New Malaria Vaccine Shows Promise, but Faces Many Challenges
A study published recently in Science called “Protection Against Malaria by Intravenous Immunization with a Nonreplicating Sporozoite Vaccine” tells how researchers for the first time successfully developed a vaccine that may provide 100% protection against malaria, a disease that kills a child every minute. However, the vaccine is incredibly difficult to develop, and to deliver it to those who need it most.
The vaccine, known as PfSPZ Vaccine, was developed by a Rockville, MD company called Sanaria, but it wasn’t easy:
1) First, the researchers had to raise hundreds of thousands of mosquitoes and get them to feed on blood that had been infected with the malaria plasmodium.
2) Next, they irradiated the mosquitoes in order to weaken the malaria while keeping the mosquitoes alive.
3) Then they employed dozens of people to employ micro-surgeries, which involved removing the malaria sporozoites from the mosquitoes’ salivary glands.
4) Finally, the malaria sporozoites were then gathered and purified and the vaccine was developed.
Although the process was difficult, the results were promising. Human volunteers were infected with malaria and given different doses of the vaccine intravenously. Only three of the 15 participants who received higher dosages of the vaccine became infected, compared to 16 of 17 participants in the lower dosage group who became infected. All six volunteers who got five intravenous doses did not get malaria when bitten by infected mosquitoes.
“In this trial, we showed in principle that sporozoites can be developed into a malaria vaccine that confers high levels of protection and is made using the good manufacturing practices that are required for vaccine licensure,” said Robert A. Seder, M.D., chief of the Cellular Immunology Section of the National Institute of Allergy and Infectious Diseases (NIAID) Vaccine Research Center and principal investigator of the trial.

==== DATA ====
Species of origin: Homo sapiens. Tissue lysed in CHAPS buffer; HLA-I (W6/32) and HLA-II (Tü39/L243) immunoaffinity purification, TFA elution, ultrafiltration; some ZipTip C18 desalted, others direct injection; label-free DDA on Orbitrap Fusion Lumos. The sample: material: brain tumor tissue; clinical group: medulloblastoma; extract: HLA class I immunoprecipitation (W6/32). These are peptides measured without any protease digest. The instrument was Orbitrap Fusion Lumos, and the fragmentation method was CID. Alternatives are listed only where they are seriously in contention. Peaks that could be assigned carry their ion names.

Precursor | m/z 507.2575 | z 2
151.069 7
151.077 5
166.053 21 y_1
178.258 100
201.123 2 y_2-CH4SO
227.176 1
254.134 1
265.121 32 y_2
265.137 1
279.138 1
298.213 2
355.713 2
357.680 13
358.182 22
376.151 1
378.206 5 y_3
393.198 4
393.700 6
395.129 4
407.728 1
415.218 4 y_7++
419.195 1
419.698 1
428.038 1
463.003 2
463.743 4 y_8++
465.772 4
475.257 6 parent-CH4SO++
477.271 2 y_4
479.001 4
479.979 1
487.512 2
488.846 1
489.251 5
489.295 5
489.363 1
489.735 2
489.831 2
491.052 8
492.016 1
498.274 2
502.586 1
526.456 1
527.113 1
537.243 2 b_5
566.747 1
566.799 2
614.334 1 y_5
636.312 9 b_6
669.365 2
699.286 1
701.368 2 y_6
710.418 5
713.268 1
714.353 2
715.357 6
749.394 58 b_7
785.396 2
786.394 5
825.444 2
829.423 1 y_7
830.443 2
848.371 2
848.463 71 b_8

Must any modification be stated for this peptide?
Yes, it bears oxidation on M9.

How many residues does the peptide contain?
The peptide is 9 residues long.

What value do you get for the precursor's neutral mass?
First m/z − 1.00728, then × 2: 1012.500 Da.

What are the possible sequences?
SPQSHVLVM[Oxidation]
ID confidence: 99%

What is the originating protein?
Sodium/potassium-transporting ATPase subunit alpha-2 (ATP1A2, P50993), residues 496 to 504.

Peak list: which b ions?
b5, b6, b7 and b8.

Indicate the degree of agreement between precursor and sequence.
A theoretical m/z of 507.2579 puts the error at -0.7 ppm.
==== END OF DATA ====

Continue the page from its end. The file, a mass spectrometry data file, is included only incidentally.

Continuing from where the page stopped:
But despite the promises, there are still challenges:
1) Employing people to perform hundred of thousands of micro-surgeries on mosquito salivary glands is impractical and would make mass production of the vaccine nearly impossible.
2) The vaccine in this study was given intravenously, which would be difficult to administer in developing countries and in primitive conditions.
3) Like many vaccines, this one must be kept frozen. Again, this could be difficult in areas that do not have electricity or modern facilities.
4) The vaccine required five doses before it could offer 100% protection.
However, Dr. Seder said, “Despite this challenge, these trial results are a promising first step in generating high-level protection against malaria, and they allow for future studies to optimize the dose, schedule and delivery route of the candidate vaccine.”
In the future, if new techniques are developed to harvest the sporozoites and to administer the vaccine, this could potentially save millions of lives.
A number of follow-up studies are planned, including research to evaluate the vaccine’s different dose schedules, possible protection against other plasmodium strains and the durability of protection. The researchers may also evaluate whether higher doses administered subcutaneously or intradermally provide the same level of protection as that found in this study.
Read more at: